Then, like today, nativist voices billowed loudly from the media to the halls of Congress, positing the existence of some mythical, homogenous, authentic America that excluded a whole list of Americans, from Native Americans to blacks to any immigrant not of the Founding Fathers’ “racial stock” – the composition of which conveniently shifted, depending on how favorably regarded Scandinavians, Dutch, Germans, or French were at the moment.
Today, these exclusionary voices are shouting again. And while their list of who fits in their authentic America has expanded, it still remains much easier for them to identify those, like Muslims, who don’t make the cut.
We must hear the transnational voice
But it’s the voices of the transnationalists that need to be revived, and kudos to New York City Mayor Michael Bloomberg for being one of them. They are remarkably relevant in offering us an alternate vision, a pep talk even. The most eloquent articulation of these beliefs is the 1916 essay “Trans-national America” by Randolph Bourne.
He recognized that what in fact is quintessentially American – and what gave the country a considerable advantage in the world – are its multiple cultures of ethnic and personal identifications all living side by side. For him, more ideas and more exchange yielded a better and more robust society and democracy.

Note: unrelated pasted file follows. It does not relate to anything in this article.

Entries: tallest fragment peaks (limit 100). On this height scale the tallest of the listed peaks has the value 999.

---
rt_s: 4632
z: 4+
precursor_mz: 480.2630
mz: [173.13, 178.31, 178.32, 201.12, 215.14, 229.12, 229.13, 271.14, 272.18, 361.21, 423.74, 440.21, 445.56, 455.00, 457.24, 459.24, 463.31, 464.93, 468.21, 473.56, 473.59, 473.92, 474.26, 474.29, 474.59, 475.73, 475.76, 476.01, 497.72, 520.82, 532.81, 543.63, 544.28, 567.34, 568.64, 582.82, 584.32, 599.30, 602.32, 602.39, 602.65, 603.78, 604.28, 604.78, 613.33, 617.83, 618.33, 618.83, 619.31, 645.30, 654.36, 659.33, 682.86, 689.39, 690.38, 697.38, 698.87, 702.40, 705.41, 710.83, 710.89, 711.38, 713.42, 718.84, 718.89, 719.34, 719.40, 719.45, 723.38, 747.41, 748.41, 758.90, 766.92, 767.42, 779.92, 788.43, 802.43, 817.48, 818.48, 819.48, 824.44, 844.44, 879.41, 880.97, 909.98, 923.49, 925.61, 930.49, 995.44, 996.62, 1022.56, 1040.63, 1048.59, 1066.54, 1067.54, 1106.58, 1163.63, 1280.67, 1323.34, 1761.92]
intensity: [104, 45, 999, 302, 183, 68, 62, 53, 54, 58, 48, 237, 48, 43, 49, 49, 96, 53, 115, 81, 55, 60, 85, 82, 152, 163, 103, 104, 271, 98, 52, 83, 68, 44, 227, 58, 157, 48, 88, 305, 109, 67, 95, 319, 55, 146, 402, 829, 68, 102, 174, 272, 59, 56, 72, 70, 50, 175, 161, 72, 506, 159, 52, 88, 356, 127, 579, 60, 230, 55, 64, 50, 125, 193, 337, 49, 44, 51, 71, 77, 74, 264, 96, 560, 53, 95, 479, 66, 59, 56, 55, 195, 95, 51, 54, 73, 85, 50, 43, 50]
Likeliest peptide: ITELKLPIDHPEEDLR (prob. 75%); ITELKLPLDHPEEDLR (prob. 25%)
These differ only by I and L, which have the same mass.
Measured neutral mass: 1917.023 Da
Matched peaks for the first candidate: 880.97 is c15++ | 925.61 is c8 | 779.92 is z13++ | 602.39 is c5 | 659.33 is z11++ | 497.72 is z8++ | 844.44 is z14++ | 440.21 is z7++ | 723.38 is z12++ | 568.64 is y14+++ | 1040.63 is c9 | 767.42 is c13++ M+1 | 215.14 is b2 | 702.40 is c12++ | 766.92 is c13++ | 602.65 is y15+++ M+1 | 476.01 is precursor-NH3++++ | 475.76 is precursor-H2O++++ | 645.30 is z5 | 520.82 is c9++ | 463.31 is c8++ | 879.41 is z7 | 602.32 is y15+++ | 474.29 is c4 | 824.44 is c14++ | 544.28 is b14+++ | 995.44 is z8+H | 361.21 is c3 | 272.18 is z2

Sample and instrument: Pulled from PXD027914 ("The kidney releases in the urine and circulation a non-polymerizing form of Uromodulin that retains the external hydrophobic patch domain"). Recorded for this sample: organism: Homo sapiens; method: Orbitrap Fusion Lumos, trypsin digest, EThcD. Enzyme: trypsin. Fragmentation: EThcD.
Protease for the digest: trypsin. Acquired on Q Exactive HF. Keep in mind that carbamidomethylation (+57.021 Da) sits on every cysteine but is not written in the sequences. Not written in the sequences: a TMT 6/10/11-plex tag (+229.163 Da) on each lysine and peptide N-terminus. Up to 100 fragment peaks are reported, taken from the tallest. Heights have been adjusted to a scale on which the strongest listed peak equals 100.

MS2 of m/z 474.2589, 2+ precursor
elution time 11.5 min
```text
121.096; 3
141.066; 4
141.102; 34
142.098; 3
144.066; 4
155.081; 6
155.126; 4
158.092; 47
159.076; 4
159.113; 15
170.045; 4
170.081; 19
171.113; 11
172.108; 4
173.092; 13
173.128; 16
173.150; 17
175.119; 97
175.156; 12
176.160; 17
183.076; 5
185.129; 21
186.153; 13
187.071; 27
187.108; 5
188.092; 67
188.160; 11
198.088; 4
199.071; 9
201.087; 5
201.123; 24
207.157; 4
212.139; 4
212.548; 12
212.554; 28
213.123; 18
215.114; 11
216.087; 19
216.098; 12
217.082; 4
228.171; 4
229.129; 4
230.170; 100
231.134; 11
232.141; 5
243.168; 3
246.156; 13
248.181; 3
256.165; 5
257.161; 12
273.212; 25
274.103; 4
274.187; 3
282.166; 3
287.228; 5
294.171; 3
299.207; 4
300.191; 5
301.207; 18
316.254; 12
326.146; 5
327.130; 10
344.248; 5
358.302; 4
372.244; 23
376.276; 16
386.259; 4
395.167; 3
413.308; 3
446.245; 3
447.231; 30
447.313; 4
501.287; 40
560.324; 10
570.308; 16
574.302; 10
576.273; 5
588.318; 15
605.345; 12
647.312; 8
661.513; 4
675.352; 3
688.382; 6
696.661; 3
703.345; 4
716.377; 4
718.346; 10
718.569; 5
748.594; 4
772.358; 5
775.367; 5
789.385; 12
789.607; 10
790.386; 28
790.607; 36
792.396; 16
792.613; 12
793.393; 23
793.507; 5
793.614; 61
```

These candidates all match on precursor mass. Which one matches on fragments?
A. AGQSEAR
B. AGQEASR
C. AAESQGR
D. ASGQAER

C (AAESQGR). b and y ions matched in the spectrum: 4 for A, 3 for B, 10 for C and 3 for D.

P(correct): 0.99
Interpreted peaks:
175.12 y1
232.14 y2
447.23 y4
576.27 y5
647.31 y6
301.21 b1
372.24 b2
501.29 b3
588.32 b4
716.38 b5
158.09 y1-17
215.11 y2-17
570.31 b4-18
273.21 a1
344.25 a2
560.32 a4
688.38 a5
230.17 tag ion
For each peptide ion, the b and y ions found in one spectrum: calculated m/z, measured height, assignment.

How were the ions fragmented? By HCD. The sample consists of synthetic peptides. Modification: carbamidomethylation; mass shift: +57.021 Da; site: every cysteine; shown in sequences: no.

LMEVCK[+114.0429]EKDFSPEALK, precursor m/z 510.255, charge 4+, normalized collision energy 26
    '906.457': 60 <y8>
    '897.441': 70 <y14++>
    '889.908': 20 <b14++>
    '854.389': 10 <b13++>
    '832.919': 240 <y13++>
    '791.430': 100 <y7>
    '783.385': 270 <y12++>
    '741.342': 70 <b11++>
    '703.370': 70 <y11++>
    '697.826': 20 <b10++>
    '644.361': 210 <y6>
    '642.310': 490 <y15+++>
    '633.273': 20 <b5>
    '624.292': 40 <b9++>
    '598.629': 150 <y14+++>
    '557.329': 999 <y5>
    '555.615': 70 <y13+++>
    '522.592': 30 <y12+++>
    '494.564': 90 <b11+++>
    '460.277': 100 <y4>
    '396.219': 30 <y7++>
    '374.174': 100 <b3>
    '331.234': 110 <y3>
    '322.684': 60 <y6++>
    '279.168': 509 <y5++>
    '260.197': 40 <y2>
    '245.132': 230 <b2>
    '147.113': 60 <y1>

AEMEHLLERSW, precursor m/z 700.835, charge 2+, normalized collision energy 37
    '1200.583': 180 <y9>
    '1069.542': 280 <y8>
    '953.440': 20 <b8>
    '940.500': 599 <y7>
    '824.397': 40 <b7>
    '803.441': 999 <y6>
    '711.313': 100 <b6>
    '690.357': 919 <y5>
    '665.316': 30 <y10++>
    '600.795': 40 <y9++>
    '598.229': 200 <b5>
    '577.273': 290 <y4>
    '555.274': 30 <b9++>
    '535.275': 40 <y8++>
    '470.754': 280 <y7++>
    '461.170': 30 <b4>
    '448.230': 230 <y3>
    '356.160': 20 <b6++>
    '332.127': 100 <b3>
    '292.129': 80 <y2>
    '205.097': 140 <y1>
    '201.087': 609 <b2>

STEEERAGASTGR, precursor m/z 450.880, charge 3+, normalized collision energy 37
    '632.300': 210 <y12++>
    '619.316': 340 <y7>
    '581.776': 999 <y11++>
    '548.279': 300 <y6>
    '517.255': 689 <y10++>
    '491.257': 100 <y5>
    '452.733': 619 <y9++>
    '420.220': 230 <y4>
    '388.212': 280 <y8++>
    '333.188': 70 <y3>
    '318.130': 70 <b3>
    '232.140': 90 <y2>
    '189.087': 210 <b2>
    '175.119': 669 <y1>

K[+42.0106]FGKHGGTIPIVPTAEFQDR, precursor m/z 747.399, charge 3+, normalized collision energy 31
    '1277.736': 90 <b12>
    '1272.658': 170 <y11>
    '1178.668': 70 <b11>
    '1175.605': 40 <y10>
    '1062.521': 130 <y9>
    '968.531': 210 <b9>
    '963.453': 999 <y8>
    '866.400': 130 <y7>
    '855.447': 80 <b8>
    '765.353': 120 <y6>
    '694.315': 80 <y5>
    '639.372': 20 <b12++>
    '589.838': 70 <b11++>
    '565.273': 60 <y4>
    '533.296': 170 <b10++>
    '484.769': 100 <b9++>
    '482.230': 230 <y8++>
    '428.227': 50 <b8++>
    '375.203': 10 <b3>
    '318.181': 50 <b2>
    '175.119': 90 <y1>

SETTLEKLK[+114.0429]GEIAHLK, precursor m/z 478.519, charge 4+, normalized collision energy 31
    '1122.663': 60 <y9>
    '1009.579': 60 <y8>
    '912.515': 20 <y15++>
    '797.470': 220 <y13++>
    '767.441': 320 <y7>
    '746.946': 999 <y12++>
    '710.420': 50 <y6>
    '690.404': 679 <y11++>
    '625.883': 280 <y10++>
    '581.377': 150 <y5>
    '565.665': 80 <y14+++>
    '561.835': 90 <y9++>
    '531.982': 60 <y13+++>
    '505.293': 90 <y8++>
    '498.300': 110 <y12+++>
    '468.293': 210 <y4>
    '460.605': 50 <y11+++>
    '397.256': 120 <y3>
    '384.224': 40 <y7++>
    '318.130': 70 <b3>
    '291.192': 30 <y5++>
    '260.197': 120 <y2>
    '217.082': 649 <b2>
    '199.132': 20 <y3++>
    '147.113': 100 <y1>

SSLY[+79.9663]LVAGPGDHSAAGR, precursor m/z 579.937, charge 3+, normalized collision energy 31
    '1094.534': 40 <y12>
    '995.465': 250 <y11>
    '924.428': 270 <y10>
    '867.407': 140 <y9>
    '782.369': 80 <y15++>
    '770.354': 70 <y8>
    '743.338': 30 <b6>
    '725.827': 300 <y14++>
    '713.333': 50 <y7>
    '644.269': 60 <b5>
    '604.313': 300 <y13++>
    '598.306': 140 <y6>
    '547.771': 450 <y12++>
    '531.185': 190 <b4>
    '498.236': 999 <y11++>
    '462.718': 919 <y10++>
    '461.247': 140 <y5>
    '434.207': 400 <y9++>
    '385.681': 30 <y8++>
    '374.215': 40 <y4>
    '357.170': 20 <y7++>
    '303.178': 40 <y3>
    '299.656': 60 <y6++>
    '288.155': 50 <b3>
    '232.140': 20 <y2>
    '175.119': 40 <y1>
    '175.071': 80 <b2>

Having traveled through Europe on the eve of the First World War, Bourne was horrified by how competing European nationalisms were set to ravage the continent. Bourne saw the US instead as a beacon, the “first international nation,” with an opportunity to achieve a “higher ideal” than either tribalism or any kind of imposed, growth-stunting assimilation contained in the era’s Americanization campaigns.
Dangers of an 'Anglo-Saxon' ideal
These campaigns, whose sentiments are echoed in today’s versions, fetishized an “Anglo-Saxon” ideal – an idea that has also crept back into today’s discussions, including the most polite ones.
Even then, Bourne – Anglo-Saxon himself – saw such notions as facile. He wrote, “Let the Anglo Saxon be proud enough of the heroic toil and heroic sacrifices which moulded the nation. But let him ask himself, if he had had to depend on the English descendants, where he would have been living today...where he would have been if these races had not come?”